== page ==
It means that the credit card provider is jointly liable in the event of a consumer dispute about faulty goods or shoddy workmanship. This valuable asset is a free insurance policy and really worth using.

When instigating a claim with your credit card provider you should cite ‘breach of contract’ under the Consumer Rights Act 2015.  It may not be a quick and simple process as claims are often rejected on the first attempt. So be prepared to bang your fist on the table.


If you have paid by debit card or credit card you can raise a chargeback within 120 days.

Banks have a voluntary code in relation to chargebacks for debit card payments although they are not covered by S75 Consumer Credit Act 1974.

comsumer law faulty kitchen

Again, you may need to bang your fists down hard on this and cite ‘breach of contract’ under the Consumer Rights Act 2015 because all too often claims are rejected on first attempts.

This is why it is essential to pay by credit card wherever possible for Section 75 Consumer Credit Act 1974 protection.

In summary


Yes, you can insist on a refund if the kitchen is broken or faulty.

You have the right to return the faulty kitchen within 30 days and get a full refund if it is not fit for purpose, as described or satisfactory quality under S22 (3) Consumer Rights Act 2015. The supplier is responsible for the collection of faulty goods.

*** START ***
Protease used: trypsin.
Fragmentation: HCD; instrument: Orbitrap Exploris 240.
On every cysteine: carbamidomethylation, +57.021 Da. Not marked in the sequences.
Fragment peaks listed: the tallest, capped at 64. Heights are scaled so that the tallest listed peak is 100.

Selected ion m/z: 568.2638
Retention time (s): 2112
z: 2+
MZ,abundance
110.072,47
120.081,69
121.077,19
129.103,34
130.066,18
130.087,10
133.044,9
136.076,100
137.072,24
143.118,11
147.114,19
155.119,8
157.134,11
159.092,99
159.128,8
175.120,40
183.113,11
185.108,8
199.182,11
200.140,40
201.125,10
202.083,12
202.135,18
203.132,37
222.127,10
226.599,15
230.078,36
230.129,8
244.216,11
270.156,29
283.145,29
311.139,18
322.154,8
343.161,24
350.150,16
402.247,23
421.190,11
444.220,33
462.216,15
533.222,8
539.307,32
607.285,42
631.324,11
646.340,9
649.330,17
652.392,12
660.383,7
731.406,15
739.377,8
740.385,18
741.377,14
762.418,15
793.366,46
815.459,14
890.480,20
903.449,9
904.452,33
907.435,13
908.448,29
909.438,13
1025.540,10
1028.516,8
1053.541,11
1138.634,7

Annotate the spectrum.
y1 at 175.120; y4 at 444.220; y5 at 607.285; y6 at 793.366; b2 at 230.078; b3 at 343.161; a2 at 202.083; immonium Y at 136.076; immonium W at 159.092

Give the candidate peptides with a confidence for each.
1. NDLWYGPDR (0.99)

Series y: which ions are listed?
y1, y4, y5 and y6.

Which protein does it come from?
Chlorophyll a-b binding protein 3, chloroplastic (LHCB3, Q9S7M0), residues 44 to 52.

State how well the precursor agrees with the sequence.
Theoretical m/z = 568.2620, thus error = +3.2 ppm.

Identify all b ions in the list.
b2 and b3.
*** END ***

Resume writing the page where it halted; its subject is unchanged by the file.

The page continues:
A refund must be issued without undue delay according to Section 45 Consumer Rights Act 2015, and in any event, within 14 days beginning on the day that the supplier agreed to a refund.

The supplier is not allowed to impose any fee on the consumer in respect of the refund.


Kitchen warranties or guarantees vary among suppliers. You can see them anywhere between 5 years to 25 years. The price tag often dictates the guarantee, the more expensive the kitchen the longer the warranty. Bespoke kitchens usually have a longer guarantee.

Is a guarantee worth the paper it is written on? The Consumer Rights Act 2015 gives the consumer an implied statutory warranty at no cost for up to 6 years in England and Wales and 5 years in Scotland. That is better than any warranty provided by most suppliers.


Act immediately if you are not satisfied with your new kitchen. Allow the supplier an opportunity to put it right. It may be a simple honest error.